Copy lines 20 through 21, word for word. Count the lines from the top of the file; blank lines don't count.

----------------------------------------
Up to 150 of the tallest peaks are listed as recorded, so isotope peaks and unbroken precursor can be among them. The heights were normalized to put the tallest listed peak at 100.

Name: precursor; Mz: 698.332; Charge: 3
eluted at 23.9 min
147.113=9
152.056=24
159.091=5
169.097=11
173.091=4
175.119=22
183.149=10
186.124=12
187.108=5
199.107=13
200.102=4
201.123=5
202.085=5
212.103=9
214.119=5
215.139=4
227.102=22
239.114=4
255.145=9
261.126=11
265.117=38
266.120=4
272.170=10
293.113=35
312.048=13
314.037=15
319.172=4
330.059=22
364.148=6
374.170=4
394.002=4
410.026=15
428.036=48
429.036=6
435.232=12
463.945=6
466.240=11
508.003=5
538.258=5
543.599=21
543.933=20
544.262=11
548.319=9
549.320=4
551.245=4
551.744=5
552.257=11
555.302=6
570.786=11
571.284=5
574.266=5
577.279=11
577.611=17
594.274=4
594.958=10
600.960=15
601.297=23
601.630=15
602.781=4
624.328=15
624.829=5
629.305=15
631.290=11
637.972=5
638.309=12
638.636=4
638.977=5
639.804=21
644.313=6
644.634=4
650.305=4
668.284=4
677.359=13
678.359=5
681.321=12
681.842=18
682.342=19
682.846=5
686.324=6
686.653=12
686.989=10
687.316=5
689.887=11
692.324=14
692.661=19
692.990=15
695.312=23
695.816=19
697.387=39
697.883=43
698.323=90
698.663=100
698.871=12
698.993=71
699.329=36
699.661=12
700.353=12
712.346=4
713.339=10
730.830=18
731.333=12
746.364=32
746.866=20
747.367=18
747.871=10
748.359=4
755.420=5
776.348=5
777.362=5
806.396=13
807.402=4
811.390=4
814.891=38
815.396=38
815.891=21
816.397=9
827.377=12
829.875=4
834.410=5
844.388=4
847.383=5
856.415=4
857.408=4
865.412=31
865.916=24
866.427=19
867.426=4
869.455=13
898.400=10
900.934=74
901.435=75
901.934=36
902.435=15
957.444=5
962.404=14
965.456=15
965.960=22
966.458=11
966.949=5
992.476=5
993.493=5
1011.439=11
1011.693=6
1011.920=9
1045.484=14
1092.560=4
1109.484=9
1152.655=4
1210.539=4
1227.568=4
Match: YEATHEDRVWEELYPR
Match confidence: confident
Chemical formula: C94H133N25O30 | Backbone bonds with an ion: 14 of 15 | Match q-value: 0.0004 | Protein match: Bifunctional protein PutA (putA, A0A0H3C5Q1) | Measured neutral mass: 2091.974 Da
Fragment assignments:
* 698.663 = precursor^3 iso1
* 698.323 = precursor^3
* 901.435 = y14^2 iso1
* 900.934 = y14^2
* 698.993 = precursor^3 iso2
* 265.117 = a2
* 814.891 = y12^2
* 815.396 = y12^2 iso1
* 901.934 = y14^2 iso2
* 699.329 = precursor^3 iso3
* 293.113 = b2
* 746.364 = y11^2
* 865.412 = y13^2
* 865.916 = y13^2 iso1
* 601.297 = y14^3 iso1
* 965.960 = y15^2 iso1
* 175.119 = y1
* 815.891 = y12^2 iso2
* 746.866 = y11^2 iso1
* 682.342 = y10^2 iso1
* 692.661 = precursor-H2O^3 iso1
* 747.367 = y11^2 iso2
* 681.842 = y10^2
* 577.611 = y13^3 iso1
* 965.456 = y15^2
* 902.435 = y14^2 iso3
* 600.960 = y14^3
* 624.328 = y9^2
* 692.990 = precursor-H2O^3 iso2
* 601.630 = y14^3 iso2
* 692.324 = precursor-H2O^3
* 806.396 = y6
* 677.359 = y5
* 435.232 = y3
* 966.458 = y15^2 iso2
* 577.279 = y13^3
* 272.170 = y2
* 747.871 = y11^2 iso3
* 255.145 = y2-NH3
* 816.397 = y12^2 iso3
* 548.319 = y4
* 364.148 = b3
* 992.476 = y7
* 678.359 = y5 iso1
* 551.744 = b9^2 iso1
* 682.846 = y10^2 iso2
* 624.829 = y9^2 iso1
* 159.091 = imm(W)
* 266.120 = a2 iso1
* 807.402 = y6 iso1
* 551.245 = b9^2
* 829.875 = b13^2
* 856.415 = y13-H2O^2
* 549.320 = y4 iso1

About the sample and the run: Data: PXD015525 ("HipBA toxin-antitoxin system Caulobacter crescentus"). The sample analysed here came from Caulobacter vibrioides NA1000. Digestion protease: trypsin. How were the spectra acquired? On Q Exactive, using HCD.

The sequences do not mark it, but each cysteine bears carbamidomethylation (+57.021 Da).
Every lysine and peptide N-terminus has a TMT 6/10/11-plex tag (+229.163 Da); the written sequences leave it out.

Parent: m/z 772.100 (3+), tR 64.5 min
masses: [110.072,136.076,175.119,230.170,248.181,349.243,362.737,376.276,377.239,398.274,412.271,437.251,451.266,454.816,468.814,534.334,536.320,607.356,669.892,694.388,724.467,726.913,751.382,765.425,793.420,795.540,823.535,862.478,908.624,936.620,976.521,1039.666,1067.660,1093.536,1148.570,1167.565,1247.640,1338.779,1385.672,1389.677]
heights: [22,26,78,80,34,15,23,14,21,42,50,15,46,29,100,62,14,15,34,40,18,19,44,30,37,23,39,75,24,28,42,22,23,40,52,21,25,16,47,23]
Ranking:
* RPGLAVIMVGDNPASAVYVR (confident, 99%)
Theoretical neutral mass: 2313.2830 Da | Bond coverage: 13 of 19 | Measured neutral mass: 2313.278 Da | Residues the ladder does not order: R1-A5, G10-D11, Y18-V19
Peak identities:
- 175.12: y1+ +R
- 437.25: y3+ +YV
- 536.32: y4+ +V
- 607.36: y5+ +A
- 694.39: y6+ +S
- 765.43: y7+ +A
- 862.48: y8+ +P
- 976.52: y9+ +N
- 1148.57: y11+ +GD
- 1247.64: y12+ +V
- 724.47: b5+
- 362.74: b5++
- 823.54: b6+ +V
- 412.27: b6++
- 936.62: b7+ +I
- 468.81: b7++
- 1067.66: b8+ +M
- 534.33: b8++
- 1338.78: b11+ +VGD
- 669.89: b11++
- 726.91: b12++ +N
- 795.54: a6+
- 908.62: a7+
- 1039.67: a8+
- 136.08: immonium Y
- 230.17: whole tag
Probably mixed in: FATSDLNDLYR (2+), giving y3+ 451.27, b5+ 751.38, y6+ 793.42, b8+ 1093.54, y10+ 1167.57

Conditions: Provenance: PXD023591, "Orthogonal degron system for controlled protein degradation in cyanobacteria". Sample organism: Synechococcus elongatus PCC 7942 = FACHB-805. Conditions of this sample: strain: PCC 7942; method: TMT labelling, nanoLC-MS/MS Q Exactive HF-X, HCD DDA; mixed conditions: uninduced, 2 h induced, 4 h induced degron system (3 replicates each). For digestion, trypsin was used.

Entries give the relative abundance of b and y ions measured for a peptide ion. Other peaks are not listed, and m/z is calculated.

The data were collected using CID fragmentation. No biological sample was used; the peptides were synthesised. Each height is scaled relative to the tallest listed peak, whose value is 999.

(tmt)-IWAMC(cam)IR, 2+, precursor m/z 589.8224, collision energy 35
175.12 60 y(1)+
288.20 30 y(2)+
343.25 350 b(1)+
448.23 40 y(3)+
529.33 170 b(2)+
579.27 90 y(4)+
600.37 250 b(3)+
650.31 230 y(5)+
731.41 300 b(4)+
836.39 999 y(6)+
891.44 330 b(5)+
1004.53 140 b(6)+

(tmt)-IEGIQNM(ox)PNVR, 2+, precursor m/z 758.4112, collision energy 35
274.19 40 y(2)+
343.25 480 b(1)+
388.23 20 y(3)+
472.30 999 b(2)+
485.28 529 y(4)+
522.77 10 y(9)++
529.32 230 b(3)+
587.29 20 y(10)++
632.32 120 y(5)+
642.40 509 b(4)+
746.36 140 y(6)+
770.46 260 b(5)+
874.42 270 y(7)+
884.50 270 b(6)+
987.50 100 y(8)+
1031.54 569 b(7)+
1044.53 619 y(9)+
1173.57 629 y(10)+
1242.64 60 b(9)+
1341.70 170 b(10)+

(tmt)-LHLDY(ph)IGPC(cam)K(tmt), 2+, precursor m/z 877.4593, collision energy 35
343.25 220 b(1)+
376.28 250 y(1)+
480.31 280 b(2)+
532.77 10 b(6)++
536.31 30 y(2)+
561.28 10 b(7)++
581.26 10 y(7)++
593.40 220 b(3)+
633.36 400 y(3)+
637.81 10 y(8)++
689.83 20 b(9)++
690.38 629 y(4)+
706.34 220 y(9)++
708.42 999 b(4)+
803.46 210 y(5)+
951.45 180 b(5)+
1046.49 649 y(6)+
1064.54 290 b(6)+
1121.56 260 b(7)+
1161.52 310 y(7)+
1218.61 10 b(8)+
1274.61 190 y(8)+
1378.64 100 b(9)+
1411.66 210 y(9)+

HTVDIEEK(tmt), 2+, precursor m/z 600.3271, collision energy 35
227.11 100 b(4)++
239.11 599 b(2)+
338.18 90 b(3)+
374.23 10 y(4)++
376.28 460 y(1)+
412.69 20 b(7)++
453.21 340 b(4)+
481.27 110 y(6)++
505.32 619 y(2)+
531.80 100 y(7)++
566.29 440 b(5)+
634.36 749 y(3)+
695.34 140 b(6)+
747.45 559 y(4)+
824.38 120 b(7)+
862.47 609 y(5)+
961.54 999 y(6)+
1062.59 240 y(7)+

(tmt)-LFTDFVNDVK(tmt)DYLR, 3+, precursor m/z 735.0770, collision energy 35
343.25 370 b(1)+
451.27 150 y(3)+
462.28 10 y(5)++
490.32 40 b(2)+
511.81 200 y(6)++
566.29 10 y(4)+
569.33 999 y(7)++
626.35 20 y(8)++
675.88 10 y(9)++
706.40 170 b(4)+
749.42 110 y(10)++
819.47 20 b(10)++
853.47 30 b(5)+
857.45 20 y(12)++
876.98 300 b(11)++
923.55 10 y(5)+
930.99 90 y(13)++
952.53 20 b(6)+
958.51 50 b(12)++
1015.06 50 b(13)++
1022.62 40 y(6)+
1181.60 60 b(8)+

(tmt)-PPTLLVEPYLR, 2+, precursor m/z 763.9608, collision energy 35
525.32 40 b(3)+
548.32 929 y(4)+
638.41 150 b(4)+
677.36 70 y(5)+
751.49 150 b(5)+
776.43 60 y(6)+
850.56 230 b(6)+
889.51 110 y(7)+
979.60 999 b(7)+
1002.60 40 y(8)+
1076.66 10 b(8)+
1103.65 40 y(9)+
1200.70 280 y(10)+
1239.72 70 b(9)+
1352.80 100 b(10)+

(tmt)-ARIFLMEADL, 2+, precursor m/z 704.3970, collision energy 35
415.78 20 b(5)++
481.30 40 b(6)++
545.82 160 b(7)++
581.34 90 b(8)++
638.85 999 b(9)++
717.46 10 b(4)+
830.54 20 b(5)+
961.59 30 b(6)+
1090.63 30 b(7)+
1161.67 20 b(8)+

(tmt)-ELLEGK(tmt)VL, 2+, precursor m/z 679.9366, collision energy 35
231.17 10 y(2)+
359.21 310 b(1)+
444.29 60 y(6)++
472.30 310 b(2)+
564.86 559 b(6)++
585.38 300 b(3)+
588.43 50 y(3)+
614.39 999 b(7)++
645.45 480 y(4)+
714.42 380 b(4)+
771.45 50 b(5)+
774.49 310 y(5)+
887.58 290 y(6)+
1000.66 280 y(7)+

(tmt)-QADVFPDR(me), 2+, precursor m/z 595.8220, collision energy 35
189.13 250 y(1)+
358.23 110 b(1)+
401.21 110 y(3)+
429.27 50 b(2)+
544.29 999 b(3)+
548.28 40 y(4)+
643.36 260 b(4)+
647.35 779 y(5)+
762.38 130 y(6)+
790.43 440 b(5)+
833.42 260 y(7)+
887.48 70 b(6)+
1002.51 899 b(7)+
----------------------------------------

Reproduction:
227.102=22
239.114=4